That night, I convinced the two boys to sell a story that I conjured up. This was the story: Entertainment in this school was boring, because only the form fours got to choose what was shown, or music that was played. The rest of us had to make do with whatever our seniors chose. As a result, the two boys were angry, and decided to switch off the school main switch.
And this was exactly the story they sold the next morning. An unusual Sunday it was, as the big five and the Director himself were around. My friends were slapped and kicked. When asked who else knew about their plan, they gave away my name.
Isaac Muigai, the Christian Union chairman, was making announcements in church that morning when the teacher on duty interrupted him. He placed a palm over the mic and leaned in to speak with the teacher. Seconds later, his teenage voice cracked through the speakers, calling out my name. I was needed in the staff room.
At first, I was able to convince the teachers that I was innocent. That I only heard of the plan and didn’t come to report because I thought it was one big joke. They believed me, and let me go with a promise that if I ever heard of anything sensitive as boys wanting to switch off the school main power, I would report it.
I was off the hook for the time being. My seniors took over the plan and decided that since I had failed, they would now cook up a scheme of their own and burn down a dormitory.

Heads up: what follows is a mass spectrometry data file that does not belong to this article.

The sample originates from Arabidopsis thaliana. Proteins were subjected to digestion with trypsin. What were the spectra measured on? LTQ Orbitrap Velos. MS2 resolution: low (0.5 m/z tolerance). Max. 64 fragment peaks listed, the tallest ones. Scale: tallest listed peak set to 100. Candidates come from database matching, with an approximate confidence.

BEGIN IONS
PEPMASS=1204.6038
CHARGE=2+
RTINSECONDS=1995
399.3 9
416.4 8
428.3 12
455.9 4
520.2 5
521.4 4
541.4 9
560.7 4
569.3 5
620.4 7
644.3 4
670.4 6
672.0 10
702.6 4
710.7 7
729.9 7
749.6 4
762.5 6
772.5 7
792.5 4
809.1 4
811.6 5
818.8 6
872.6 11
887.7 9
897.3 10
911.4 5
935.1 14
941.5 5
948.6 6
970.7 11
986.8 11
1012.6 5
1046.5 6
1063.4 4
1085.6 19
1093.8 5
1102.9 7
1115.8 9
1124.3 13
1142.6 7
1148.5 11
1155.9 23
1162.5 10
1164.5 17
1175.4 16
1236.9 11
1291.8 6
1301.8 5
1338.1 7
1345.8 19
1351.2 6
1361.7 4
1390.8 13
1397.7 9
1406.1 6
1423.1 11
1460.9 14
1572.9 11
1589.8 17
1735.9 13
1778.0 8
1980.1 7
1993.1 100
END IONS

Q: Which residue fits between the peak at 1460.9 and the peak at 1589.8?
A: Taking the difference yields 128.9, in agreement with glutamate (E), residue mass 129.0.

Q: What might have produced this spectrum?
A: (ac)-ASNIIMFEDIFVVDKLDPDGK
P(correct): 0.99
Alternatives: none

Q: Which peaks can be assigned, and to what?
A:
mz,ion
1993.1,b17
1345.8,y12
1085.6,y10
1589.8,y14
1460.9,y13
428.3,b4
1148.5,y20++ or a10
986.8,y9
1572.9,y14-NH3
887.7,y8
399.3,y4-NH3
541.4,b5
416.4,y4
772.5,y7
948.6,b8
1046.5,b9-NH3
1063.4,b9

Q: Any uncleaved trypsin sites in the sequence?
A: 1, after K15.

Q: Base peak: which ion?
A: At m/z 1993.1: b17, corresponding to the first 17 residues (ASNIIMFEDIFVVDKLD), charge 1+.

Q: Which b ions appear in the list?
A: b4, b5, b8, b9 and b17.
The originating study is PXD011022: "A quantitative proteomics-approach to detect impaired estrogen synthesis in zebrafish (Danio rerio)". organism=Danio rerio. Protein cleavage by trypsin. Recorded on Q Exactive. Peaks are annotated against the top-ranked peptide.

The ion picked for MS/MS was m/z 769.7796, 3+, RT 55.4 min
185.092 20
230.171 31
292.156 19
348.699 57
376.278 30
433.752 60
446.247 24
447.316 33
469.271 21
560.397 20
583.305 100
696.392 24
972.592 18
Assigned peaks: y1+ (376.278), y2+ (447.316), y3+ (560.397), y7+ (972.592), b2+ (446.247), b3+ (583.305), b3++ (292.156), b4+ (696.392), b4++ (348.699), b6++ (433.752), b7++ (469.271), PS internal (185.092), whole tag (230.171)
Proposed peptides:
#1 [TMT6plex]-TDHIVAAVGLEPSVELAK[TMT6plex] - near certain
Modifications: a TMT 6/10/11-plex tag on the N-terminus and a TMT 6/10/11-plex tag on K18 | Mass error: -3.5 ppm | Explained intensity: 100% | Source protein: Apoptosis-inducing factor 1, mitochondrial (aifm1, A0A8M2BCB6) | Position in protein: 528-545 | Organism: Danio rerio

I witnessed as students contributed money for petrol, felt the guilt and looming fear of what lay ahead but I would not tell on them. Deep inside, I still wanted us to go on strike. Though not this way, not with a fire.
A week later, the two boys who’d been suspended came back with their furious parents. I remember one of the kids, barely a few minutes in the staff room, ran out screaming, his angry dad behind him. It was the teachers who held the man from whatever he wanted to do to his son. This time, the boys told the truth. All of it. If you are a teenager reading this and you believe in the power of sticking together and never snitching, kindly do re-think. All it takes is a slap.
They told of how I planned the strike and how I told them to lie.
I found myself kneeling in the staff room, together with three other classmates whose names had been given up too. We were suspended for a week, after being caned and interrogated. The teachers thought that they had uprooted all evil with our suspension. I don’t know why I did not give up the rest and alert the school that a bigger plan was in place. We all stuck with the story that we wanted to pelt stones because entertainment was boring.
I imagined my mum and her reaction when she heard of all this. I remembered all the promises I had made to her. I cried. I regretted every decision and felt like a wretch who did not deserve any more love.